It uses the
popa instruction to pop all registers, because regular
pop cannot fill all needed registers (e.g.
pop di is a forbidden opcode).
Addresses of bytes to patch are in the range 0x100...0x160. By luck, they can be represented as a sum of 3 bytes with allowed values:
- 0x7a in
- 0x7a or 0x67 in
- Immediate value
Patching of bytes in the message works by doing logical
OR on 0x20 (space character) and a small constant (4, 7, 12 or 14). The small constant is obtained by initializing
dx to 9 (tab character) and doing
DEC as needed.
Patching of code uses the
IMUL instruction. I found the needed 16-bit constants to multiply using brute-force search.
Finally, the address of the message (0x13b) is obtained by multiplication. To save space, I took one of the constants from one of the instructions, which contains an immediate value
0x96d. Here the
9 part chooses a DOS print function, and the
6d part is a free parameter. It turns out that
6d is the only possibility which can give 0x13b after multiplication.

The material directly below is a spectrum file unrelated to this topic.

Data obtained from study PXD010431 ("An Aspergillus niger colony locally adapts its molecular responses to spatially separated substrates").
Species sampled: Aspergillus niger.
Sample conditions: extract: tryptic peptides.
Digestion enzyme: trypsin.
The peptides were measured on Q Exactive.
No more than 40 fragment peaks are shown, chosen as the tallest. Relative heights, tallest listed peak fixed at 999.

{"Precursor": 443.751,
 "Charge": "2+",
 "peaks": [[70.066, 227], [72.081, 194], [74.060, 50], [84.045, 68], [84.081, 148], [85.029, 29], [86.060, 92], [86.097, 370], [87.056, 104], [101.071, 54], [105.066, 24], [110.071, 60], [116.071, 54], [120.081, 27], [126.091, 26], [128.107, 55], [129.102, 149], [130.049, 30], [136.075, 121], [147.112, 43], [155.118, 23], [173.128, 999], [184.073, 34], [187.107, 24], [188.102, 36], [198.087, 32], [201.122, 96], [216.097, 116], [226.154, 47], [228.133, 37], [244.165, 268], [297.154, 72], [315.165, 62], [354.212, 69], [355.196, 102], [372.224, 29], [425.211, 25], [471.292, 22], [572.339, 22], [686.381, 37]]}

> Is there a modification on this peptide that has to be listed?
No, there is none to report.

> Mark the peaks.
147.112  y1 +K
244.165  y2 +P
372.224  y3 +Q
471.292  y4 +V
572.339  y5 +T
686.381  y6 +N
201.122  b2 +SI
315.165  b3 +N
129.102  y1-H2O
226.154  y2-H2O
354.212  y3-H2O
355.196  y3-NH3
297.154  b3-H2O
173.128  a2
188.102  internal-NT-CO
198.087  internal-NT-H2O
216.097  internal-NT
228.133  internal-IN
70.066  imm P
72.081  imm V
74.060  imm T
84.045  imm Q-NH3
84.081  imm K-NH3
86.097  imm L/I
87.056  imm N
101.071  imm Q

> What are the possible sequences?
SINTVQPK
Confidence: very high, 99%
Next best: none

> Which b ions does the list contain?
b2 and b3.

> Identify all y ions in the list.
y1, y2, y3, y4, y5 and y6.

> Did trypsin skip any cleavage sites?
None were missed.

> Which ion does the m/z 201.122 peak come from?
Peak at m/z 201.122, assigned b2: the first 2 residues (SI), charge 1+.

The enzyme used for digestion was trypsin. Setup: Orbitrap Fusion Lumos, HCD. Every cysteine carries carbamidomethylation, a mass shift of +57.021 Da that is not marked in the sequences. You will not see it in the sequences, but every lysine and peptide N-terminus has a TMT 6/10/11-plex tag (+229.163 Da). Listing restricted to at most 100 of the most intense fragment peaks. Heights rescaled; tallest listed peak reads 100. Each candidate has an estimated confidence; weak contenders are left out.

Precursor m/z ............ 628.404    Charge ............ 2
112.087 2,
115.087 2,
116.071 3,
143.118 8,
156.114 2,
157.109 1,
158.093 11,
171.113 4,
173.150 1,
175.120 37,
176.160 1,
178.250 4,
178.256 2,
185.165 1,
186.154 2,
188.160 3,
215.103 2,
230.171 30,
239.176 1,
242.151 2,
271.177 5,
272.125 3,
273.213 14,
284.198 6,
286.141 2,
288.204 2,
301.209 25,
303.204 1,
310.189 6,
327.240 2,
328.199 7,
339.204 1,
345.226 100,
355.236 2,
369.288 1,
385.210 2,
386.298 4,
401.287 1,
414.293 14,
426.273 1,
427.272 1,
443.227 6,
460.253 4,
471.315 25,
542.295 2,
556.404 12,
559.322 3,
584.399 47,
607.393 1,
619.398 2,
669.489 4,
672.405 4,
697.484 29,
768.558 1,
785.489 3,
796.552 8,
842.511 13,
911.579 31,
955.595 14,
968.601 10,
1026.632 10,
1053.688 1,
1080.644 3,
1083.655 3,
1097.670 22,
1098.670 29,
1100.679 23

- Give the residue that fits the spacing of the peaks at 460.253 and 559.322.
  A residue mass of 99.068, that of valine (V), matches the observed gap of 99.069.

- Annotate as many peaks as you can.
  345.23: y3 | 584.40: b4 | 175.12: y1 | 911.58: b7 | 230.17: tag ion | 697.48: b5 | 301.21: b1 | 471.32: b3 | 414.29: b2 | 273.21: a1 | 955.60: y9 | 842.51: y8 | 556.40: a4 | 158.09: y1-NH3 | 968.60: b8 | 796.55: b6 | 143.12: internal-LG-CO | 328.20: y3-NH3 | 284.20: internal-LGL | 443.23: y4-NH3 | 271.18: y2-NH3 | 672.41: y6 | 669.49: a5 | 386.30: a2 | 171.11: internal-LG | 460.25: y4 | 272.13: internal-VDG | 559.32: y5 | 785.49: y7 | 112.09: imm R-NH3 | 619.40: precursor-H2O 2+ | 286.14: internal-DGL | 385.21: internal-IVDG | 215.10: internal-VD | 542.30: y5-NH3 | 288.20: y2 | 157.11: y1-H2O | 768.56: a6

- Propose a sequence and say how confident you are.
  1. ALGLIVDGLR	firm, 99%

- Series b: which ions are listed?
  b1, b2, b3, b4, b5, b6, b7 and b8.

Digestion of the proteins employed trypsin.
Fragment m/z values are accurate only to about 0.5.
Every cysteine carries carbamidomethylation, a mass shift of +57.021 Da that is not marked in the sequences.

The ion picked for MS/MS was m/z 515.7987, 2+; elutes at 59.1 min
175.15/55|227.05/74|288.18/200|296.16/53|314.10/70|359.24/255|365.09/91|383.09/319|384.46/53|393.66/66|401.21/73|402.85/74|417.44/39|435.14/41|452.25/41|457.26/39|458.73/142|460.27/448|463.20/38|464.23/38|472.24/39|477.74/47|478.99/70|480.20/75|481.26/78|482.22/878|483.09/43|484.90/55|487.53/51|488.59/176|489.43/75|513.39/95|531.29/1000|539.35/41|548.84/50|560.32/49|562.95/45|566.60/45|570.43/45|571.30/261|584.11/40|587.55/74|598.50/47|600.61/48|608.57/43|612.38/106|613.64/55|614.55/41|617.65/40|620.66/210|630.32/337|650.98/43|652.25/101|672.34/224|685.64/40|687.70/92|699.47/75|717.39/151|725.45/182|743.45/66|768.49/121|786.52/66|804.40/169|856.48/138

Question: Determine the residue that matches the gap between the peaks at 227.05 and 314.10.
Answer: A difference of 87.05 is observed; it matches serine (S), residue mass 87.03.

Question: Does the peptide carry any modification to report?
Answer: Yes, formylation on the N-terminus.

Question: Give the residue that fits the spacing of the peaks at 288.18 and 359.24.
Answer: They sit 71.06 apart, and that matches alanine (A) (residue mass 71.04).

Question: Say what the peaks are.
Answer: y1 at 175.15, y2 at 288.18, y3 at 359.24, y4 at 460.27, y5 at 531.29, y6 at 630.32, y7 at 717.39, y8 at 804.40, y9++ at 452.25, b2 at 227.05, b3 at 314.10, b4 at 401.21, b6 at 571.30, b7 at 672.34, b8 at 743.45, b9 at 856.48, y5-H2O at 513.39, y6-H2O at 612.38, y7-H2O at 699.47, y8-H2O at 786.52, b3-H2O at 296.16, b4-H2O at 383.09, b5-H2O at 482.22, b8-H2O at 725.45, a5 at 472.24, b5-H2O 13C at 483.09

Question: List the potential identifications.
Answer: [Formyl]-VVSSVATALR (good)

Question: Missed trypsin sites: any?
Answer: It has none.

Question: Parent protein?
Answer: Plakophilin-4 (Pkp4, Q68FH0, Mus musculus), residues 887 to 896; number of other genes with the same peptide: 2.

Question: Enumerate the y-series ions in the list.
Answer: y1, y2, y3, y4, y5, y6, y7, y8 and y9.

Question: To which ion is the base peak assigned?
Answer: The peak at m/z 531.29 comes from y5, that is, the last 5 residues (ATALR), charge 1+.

Disassembly of the code part:
06BA:0100 686D09 PUSH 096D 06BA:0103 6A09 PUSH +09 06BA:0105 6A09 PUSH +09 06BA:0107 50 PUSH AX 06BA:0108 50 PUSH AX 06BA:0109 6A7A PUSH +7A 06BA:010B 6A7A PUSH +7A 06BA:010D 6A67 PUSH +67 06BA:010F 61 POPA 06BA:0110 41 INC CX 06BA:0111 41 INC CX 06BA:0112 41 INC CX 06BA:0113 094A53 OR [BP+SI+53],CX 06BA:0116 4A DEC DX 06BA:0117 4A DEC DX 06BA:0118 095255 OR [BP+SI+55],DX 06BA:011B 095371 OR [BP+DI+71],DX 06BA:011E 095265 OR [BP+SI+65],DX 06BA:0121 41 INC CX 06BA:0122 41 INC CX 06BA:0123 094A64 OR [BP+SI+64],CX 06BA:0126 4A DEC DX 06BA:0127 4A DEC DX 06BA:0128 4A DEC DX 06BA:0129 095266 OR [BP+SI+66],DX 06BA:012C 694A456C4B IMUL CX,[BP+SI+45],4B6C 06BA:0131 094A45 OR [BP+SI+45],CX 06BA:0134 6953204774 IMUL DX,[BP+DI+20],7447 06BA:0139 CD21 INT 21 (after the code patches itself)